Calvan Fowler divides his days between shooting music videos and fashion spots, putting the finishing touches on a documentary about people obsessed with Air Jordans, and running a store that sells the famous shoes and everything associated with them. He's an occupied guy. He talked about the power of naps, the benefits of being too busy, and what his former boss Spike Lee taught him about money.
What's a typical week like?
I get no sleep. There's really no sleep. Power naps. Whether I'm working on a video, shooting for Essence magazine, working on the store, it's a circus act. But you have to find a medium where you can find some balance. You try to keep things under control, but there's an ebb and flow. Things cool off every now and then, but then they heat up and you have to deal.
Has it become easier as you've grown a little bit more established?
I don't want to make it sound like things get worse, but your time is less available than it was. People around you don't understand your time constraints. Sometimes they don't respect them. But that's the nature of the business. It kind of gets easier, but it also gets difficult because of all that comes with it. It really is that Spiderman saying: With great power comes great responsibility. It's so true. It's a lot going on.
At the end of the day, you're working for yourself. That's key. When you're working for someone else, busting your ass, putting all these hours in, and not getting much reward, it's daunting. Now, when you do work for yourself, there's less of a reward at the beginning but you start slowly seeing the fruits of your labor. Then it really makes sense. There's a reward for all that you're doing.
How many projects are you working on right now?
I'm working on the film, Jordan Heads. I'm also working on a video piece for Essence magazine. It's for their Best in Beauty 2015. I had to step back from doing a lot of video work because of the store and the film. You can only give so much at a time. I didn't want to be a jack of all trades. When I hear people say, "I do this and I do this and this," I wonder. The reality is that you can't do it all. You have to focus on what you're truly talented at and what brings you joy. That way, it won't be work. You're making money doing it, but it's what you want to do too.
There's another saying: "Be careful what you ask for because you just might get it." That happened to me. I prayed to god, please give me something to do. Sure enough, my prayers were answered, and I have no time to sleep.
How long ago were you praying?
About a year ago. I'm working like crazy right now, but I feel like it's totally worth it because people who have a desire to do something and a passion to do something, if their brain is not being stimulated, they can fall into a depression. When you fall into that, it's kind of hard to get out. I feel for those who are in that space. I hope they get out of it. I was almost in that space. It was very scary. But now I'm very busy, and I have no time to even think about depression.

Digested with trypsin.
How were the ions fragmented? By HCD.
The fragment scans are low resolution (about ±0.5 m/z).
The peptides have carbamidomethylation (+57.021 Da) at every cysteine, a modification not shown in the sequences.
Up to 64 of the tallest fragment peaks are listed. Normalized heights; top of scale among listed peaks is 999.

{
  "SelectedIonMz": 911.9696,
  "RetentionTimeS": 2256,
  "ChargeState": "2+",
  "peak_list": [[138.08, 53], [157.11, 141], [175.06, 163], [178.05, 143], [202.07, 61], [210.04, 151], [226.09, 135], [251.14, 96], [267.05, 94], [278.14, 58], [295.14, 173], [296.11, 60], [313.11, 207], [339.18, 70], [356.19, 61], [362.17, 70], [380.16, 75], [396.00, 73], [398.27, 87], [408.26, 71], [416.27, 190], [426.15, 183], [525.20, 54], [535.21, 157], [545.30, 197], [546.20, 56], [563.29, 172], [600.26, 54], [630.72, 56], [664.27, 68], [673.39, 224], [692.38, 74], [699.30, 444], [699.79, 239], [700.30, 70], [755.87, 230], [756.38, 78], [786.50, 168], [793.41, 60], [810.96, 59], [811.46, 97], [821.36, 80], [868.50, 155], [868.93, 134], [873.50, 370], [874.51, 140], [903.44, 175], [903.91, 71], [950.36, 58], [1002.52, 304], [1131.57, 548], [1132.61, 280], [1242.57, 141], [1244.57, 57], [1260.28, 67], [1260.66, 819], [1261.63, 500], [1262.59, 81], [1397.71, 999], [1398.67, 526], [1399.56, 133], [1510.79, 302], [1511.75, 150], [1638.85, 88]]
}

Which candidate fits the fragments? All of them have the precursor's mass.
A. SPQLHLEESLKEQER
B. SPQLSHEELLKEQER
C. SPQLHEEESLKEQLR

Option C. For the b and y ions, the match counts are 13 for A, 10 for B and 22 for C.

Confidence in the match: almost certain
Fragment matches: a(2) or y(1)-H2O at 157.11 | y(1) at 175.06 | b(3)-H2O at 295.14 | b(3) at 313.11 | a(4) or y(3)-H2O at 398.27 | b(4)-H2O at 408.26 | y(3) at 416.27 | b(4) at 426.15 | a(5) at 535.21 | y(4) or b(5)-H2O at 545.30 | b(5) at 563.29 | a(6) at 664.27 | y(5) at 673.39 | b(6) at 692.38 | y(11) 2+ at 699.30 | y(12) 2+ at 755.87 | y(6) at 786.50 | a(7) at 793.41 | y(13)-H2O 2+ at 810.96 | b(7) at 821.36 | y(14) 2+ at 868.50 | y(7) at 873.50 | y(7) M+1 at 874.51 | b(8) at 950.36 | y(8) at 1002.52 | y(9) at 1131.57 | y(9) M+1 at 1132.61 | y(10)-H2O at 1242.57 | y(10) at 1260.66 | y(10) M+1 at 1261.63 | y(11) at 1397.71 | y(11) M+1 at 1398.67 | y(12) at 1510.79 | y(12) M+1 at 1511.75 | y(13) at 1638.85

Where did you get the money for the documentary?
I was working a nine to five, ironically. Paying for the film was pretty much check to check. I asked family and friends. My wife chipped in. A lot went into helping to finance the film. I had a very understanding boss who allowed me to travel. He saw the vision as well. It was having a good nine to five that paid well, a boss who was understanding and family members who were giving.
There definitely was adversity, and money played a big part. I was creative with my budget. And I am still continuing to invest in myself. It's never ending.
What is the budget for the film?
You know, I really don't know. It's been years of constantly putting money into it. Traveling. Production. Crew. Equipment. I can't put a finger on what I spent. I know it will pay off big-time, and that's what I look forward to.
Do you hope it will pay off financially or as in a calling card that will get you more work?
It's a combination of both. Because of the subject matter, I hope to get my name out there and also get paid handsomely for my labor. I don't prefer one over the other. I'll take both equally.
What did you learn from Spike Lee about finances?
I learned that you have to work hard. There's very little room for mistakes in this business because everything costs. That's true in every business, but in film, it's very important that you get it right the first time. Re-shooting and re-takes waste people's time and cost money. I try to apply that to everything I am doing going forward, whether it's retail or the film business.
How's the store? How much did that cost to get going?
You can do a lot with almost nothing. It's a very interesting story because at the time there was a cafe in the spot I was looking at. I knew the owner. I talked it up with him, and he allowed me to take over the space for the store. I got a friend involved. It came together. I think I raised roughly $50,000 to open the store.
I've learned that you need a whole lot more. You need a lot of working capital to open and maintain. You need at least two years of rent up front. You need to have working capital for marketing, products, inventory. It's been an interesting process. I won't go any further, but I've learned a lot. I refuse to go back. I'm starting from scratch, revamping the store. We'll have a re-launch, and things will be new again.
How Do You Make a Living? is an ongoing Q&A series.